Which Line is Best?

by Chris Gorsuch

  Success is often determined by a fine line.

  Just recently, a client looked at the four rods I had set out for them and began to ask me about rod and line choice. Each rod was rigged with a different lure and varied between two and three power rods and of course a variety of line types. I mentioned that I get this question a lot and started to explain the attributes of the line types, why I choose them for specific applications and how changing the type of line can allow anglers to cast further, feel strikes better and help keep fish from unbuttoning during the fight. 

  The words were put into play as they cast and caught bass that day on a variety of lure combinations. At the end of the trip, the client suggested I devote an article to the topic of fishing line, so here we are.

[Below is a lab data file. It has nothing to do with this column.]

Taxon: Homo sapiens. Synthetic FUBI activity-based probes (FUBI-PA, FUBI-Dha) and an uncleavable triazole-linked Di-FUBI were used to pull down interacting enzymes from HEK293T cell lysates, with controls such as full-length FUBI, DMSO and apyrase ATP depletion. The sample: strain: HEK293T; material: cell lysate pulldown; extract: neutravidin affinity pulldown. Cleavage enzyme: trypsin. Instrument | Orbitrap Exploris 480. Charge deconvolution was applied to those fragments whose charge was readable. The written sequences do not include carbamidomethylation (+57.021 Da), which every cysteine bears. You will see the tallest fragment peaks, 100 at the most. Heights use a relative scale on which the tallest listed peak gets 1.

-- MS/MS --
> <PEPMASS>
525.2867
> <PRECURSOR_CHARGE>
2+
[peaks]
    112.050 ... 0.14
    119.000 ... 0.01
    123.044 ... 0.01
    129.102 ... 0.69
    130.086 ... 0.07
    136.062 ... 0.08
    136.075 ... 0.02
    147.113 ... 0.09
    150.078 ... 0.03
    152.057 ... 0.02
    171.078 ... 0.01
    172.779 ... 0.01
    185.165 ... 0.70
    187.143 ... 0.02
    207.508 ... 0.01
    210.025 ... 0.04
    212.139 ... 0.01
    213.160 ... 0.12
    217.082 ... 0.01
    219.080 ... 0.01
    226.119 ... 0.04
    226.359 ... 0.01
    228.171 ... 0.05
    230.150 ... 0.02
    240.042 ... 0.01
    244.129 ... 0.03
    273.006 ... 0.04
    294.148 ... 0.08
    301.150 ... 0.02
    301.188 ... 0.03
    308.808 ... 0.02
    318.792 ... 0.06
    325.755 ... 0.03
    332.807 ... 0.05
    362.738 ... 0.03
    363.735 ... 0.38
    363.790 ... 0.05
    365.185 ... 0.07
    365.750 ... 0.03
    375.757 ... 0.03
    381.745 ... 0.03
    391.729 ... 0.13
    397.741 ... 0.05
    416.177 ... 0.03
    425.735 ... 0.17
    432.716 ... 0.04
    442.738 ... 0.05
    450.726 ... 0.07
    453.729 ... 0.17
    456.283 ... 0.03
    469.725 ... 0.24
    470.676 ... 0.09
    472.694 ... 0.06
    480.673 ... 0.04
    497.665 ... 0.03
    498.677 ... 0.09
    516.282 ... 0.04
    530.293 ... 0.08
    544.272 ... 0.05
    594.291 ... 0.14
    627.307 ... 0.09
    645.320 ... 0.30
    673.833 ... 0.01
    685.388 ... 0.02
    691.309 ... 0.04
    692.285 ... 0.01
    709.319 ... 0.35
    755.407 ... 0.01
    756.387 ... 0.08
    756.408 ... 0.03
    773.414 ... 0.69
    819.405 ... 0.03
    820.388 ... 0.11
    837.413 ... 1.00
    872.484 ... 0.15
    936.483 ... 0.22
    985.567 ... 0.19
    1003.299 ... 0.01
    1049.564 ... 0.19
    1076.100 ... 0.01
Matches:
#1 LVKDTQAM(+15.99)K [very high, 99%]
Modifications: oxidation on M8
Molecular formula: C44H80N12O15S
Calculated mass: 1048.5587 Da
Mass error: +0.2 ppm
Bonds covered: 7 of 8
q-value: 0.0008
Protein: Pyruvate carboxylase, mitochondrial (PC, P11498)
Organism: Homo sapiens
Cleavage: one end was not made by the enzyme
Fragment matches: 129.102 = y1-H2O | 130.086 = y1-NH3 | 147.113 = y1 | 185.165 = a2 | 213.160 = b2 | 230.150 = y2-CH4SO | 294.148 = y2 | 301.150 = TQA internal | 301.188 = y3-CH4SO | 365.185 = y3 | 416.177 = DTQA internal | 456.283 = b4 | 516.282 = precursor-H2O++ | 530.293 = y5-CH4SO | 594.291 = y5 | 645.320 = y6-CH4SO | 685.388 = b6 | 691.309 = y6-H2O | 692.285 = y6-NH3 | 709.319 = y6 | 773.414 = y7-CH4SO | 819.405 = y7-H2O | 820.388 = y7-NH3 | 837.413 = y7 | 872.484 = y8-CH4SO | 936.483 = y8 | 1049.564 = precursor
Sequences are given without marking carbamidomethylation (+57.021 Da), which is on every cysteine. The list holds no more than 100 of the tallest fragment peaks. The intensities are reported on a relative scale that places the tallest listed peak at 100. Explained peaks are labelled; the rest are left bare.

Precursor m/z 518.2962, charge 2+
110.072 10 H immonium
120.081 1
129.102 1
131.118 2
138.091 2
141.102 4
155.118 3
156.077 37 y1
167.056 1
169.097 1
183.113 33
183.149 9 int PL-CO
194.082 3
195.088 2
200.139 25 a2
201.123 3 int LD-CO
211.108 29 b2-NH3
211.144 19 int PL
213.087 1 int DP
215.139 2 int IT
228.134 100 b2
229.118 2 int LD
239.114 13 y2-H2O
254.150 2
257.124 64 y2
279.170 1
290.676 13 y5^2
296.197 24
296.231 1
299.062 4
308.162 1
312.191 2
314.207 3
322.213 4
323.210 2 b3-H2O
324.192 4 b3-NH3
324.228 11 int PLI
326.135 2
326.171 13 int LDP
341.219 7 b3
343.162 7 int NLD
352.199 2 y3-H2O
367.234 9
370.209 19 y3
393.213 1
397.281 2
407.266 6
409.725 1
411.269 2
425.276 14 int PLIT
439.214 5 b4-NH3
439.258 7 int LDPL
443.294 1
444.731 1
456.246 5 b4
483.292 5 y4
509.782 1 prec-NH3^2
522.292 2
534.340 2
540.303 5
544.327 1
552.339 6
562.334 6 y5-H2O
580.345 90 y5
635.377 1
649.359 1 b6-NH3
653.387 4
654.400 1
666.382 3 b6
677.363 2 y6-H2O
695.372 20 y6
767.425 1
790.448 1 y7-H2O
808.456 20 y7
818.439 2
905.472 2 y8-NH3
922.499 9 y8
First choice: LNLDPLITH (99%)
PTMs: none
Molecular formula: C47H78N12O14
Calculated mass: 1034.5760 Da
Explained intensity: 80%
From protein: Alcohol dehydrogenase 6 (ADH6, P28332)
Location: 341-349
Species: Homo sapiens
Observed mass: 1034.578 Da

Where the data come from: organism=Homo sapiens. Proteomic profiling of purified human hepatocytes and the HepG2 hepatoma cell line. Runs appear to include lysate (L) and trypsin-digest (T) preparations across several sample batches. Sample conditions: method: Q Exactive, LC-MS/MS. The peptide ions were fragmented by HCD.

Walk into any tackle shop today and you will find entire sections dedicated to fishing line. Larger outdoor shops will have aisles of line options or racks specifically set up for each type of fishing line. For many anglers, they can get lost in the sea of choices. Hopefully this short article will help anglers understand the pros and cons.  

  To start, there are three main types of fishing lines: monofilament, fluorocarbon and super lines (such as braids and fusions). They all have specific attributes and once anglers understand the value they add, all three will have a place in most tackle bags. Each type of line has its own place for me. 

Monofilament Fishing Line

  Tried and true, this line has been doing it all for well over 60 years and will continue to. One of its best features is that it stretches, adding a level of shock and forgiveness in a number of situations.